RT: So you have to do both Sundance labs.

TW: Yeah. [“Shark” actress] Loren [Horsley] came to do the lab as well [because Lily] is a character that she made up. We workshopped about four scenes and, in the end, two made it in the film and two didn’t. It’s a great opportunity to test drive a lot of your material. I found the tone of the film through the labs.

RT: Did Loren conceive Lily for the movie?

TW: Sort of. I asked her if she wanted to make a film with me and she came up with the character after that. But it was based on other roles she’s done in the past. I think a lot of it was based on her as a teenager.

RT: How did you two start collaborating?

TW: Her, I, [“Eagle” actor] Jemaine [Clement], Bret [McKenzie, co-starring with Clement in HBO’s “Flight of the Conchords”] and a lot of these other guys, we’ve known each other since about ’95. It’s been a long relationship working together in different variations. For ages, I’ve wanted to work with Loren in a film. Since I started making films I’ve told her about the possibility of her being the protagonist because I think she’s a really great actor and no one was using her for lead roles. I was so amazed by that. I was like “Are these people crazy?” (laughs)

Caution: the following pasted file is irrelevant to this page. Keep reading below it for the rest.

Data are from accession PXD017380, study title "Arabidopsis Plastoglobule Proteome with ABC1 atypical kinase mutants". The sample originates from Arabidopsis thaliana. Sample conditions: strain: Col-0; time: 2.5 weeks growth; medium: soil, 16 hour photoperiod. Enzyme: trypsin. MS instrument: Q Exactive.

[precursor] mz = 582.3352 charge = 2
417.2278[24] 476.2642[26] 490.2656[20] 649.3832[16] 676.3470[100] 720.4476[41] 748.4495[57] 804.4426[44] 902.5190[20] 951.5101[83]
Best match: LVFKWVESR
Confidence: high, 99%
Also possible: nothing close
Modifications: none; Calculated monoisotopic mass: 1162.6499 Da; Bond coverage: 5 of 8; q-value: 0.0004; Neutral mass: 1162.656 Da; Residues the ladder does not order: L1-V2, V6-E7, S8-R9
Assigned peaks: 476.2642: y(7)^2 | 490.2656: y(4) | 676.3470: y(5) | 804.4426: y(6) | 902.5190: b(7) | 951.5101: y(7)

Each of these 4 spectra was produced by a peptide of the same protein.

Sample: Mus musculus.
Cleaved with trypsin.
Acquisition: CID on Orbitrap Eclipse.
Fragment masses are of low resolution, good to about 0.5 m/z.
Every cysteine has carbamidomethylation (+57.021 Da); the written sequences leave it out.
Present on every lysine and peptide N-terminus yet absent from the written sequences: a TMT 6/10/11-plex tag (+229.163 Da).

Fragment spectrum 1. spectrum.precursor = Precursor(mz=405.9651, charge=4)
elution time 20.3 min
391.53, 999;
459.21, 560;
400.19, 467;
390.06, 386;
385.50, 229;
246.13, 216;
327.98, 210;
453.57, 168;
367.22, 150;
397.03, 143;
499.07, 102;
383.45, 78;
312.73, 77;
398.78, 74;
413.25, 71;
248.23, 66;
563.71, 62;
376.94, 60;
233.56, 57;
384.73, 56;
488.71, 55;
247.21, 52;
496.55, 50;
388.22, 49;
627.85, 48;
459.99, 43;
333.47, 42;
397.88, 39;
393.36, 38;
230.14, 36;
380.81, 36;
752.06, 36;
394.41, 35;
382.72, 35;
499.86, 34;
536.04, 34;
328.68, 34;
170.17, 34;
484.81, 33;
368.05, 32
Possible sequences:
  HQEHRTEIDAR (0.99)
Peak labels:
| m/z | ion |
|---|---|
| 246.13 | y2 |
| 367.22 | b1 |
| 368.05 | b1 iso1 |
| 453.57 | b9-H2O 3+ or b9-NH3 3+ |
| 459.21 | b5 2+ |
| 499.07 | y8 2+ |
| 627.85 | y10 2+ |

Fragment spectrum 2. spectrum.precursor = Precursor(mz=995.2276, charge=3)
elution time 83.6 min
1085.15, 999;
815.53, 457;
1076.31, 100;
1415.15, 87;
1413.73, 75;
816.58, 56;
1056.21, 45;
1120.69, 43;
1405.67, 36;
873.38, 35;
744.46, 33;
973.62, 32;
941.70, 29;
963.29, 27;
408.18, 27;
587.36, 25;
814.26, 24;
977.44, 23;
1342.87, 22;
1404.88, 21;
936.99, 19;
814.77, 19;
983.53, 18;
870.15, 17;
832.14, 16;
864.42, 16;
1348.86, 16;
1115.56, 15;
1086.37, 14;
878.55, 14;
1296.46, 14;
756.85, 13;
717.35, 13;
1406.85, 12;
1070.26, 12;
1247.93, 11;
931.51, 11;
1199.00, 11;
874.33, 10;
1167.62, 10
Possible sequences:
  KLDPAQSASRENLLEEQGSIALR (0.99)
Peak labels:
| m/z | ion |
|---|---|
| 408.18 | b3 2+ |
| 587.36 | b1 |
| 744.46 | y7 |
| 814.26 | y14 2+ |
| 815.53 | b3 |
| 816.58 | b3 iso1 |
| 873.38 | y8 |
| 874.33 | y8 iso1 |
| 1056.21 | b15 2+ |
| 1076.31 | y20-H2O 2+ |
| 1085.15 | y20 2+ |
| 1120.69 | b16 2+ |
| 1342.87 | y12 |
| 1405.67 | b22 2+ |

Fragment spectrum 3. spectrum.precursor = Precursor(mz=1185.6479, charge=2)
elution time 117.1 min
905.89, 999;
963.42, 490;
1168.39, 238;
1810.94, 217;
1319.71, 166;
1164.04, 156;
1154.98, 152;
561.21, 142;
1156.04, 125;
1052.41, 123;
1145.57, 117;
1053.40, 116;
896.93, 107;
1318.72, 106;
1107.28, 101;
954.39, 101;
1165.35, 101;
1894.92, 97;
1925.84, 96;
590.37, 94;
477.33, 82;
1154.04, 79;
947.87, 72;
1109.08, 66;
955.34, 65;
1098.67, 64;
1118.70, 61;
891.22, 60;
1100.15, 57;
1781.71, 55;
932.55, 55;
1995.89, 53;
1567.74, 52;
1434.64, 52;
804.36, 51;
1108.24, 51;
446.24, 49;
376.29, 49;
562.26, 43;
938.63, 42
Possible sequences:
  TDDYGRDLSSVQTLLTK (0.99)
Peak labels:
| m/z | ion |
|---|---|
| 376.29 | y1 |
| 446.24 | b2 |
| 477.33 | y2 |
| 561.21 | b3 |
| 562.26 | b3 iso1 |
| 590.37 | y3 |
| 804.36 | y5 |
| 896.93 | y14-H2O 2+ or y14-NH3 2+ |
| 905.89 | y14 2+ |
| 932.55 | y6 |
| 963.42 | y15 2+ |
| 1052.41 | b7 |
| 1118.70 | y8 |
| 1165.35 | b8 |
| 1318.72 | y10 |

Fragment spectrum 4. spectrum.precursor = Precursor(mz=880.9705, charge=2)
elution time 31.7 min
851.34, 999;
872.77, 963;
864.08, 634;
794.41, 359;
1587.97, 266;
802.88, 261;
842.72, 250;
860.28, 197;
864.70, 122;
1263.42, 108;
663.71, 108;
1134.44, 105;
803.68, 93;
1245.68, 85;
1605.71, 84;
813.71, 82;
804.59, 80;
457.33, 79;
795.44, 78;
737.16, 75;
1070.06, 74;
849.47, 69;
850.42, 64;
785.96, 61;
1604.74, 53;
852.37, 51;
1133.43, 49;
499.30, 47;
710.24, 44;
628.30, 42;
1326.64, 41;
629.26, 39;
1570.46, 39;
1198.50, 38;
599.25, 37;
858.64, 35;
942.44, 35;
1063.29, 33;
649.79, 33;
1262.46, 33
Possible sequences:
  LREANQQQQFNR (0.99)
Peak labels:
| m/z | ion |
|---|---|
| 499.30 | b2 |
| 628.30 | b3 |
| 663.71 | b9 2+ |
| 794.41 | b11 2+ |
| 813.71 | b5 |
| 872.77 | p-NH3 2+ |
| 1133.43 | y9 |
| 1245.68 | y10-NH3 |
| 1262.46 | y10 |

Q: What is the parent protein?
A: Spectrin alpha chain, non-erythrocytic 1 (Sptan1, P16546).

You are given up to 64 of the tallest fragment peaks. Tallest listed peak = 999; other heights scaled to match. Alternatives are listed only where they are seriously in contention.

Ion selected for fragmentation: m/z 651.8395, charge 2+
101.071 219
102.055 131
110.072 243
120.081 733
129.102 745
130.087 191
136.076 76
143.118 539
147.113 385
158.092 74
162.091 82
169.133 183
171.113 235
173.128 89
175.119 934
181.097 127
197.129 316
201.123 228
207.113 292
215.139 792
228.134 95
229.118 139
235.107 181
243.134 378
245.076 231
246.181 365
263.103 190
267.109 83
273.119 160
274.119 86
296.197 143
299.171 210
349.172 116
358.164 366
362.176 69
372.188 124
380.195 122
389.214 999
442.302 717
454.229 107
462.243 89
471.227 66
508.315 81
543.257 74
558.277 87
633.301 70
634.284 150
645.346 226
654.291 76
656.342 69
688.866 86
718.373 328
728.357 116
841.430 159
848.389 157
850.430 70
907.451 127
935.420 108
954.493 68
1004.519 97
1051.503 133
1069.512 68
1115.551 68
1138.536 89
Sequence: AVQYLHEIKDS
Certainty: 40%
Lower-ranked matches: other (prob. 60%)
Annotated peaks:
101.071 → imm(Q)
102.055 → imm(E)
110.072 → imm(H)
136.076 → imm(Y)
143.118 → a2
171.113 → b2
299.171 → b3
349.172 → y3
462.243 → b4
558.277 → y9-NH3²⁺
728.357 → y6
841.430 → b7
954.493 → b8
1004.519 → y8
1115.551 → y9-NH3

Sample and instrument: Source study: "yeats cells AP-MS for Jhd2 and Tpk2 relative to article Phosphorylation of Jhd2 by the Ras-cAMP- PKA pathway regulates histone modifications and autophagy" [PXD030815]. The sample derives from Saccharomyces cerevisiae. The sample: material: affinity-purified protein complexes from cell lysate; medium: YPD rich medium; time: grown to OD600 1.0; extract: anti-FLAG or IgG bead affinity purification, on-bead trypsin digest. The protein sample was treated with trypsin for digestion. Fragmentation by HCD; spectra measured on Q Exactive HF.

RT: In the movie, a separate little story unfolds through stop motion. Was this always the plan?

TW: The plan originally, in the first draft of the script, was to have different kinds of animations throughout the film. But [doing] that lost what I was trying to achieve with a very kind of human feel.

So I chose one simple little storyline and stop motion because it’s such, in a way, a clumsy animation style. Going in to move stuff, getting a feeling; it’s a little bit stilted, and a little bit wrong. And it’s the same as a lot the characters and even the film itself. It’s clumsy and sort of stumbled. And you really feel that it’s a person who has come and stuffed their hand in and shape it into something. I really love watching films like that as opposed to things that are clinical and precise.